Food and Farming: Webinar 3 of Cirican and The Open University’s Rural Natters Webinar Series

“Without farmers we’d be hungry, naked, and sober,” was the title of a recent TEDx talk looking into the decline of farmers in the US despite their importance to society. Unfortunately, farmers in England are also facing challenges, both health and business related. The third and final webinar of this series developed by Cirican and The Open University dived in to take a closer look at these challenges, and how charities are tackling them.  

Challenges our farmers face

Farmers are facing huge challenges which have significant impacts on their ability and motivation to continue with their work. According to Farmer’s Weekly, 28% of farmers are considering giving up farming or downsizing their business. Difficult, challenging work is not rewarded sufficiently and is instead being made harder by shifts in society, legislation, and finances.

Edward Richardson of Farm Cornwall outlined the poor mental health of the farmers he and his organisation, which seeks to support the farming community, interacts with. This poor mental health is driven by a myriad of factors, especially debt issues. He said many farms are riddled with debt resulting from easy to borrow money, used to fund new resources or machinery, which is subsequently creating a huge mental and financial burden.

This debt is hard to work off, not least because financial gains have not risen in line with inflation and the cost of living. The price of commodities and what farmers earn for their work has remained static for decades. At a recent meeting of farmers everyone present said they would not be investing any further in their farms as a result, Edward explained.

Farmers also face resentment for their perceived role in climate change. Activists are targeting farmers for their greenhouse gas emissions and livestock herds, despite the amount of carbon that can be stored in pasture based systems. Farmers feel unappreciated, Edward said, and the short lived recognition they received for their key work during the Covid-19 pandemic has quickly dissipated.

The mental strain of business troubles and public resentment is compounded by extreme isolation. Advances in technology and machinery mean teams of workers are no longer required and instead many farmers now work their land alone.  These factors, along with confusing and hard to navigate legislation, are leading to an exodus of farmers and an unwillingness amongst new generations to take farms over from their parents.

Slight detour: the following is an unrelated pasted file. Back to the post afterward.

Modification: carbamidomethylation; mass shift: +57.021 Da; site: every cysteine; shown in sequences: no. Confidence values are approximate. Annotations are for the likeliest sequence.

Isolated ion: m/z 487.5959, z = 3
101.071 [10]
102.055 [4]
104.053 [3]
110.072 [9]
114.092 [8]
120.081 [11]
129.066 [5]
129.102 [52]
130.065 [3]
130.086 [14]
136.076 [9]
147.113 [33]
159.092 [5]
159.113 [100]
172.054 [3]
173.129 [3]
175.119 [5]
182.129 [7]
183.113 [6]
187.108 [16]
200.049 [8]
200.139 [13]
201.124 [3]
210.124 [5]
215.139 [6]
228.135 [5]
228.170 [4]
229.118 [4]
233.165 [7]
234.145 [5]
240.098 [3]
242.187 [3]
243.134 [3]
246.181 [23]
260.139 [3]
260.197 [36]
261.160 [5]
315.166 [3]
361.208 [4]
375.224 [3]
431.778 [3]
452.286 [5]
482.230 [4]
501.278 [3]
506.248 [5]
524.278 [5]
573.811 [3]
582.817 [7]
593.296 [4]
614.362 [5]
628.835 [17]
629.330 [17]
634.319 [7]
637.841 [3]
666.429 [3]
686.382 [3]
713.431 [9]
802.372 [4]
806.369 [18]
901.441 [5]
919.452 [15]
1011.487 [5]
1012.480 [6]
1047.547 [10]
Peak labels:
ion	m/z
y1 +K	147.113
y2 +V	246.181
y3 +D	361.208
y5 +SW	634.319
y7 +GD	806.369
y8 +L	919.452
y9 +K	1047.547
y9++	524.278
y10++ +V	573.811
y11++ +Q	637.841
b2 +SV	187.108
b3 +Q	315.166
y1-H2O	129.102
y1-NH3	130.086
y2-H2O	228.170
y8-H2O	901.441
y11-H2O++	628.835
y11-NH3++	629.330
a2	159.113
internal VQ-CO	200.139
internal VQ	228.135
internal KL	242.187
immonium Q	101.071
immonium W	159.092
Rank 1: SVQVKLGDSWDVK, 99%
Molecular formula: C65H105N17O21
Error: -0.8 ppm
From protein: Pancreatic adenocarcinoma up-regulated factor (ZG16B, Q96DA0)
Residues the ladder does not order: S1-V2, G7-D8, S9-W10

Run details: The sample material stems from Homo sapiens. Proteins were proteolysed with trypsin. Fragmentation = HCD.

Support available

Organisations such as Farm Cornwall and Lincolnshire Rural Support Network (LRSN) provide health and business support to farmers, but their job is a big one both in capacity and geography. Farm Cornwall, for examples, has three employees covering the entire county and the Isles of Scilly.

LRSN provides one to one support, a helpline, health screenings, and business support. Amy Thomas, Head of Charity at LRSN, said the organisation is experiencing an increase in support requests across the board. In the 2021-2022 financial year LRSN received business financial support requests from 186 families over 12 months – the first six months of this financial year has seen 165 families make requests already.

A big area of impact for LRSN is the provision of health checks. LRSN sets up walk-in centres at three local farmers markets and also has a mobile ‘health hut’ to take to farming events, and Amy said this has been an excellent method of getting farmers, who often cannot get to doctor surgeries, to engage with health checks.

Both LRSN and  Farm Cornwall can demonstrate their social value. Every £1 invested at Farm Cornwall generates a social value of £13.80, while at LRSN every £1 generates a social value of £16.93.

Despite this important work, Alan Robson, who works closely with LRSN in his role as at Lincolnshire Agricultural Chaplain, said there needs to be greater input from central government. Alan explained the need for an active parliament with legally binding targets for food resilience and sustainability, and ideally even a cabinet minister. Without a holistic, joined up approach, many farmers will continue to face the challenges they experience today.

If you’d like to continue these conversations with our chair and speakers you can reach out to them at the following:

Edward Richarson, Farm Cornwall,

Amy Thomas, LRSN,

Alan Robson, Lincolnshire Rural and Agricultural Chaplaincy,

Ivan Annibal, Cirican & Rose Regeneration,

You can download Amy and Alan’s slides here

You can download Edward’s slides here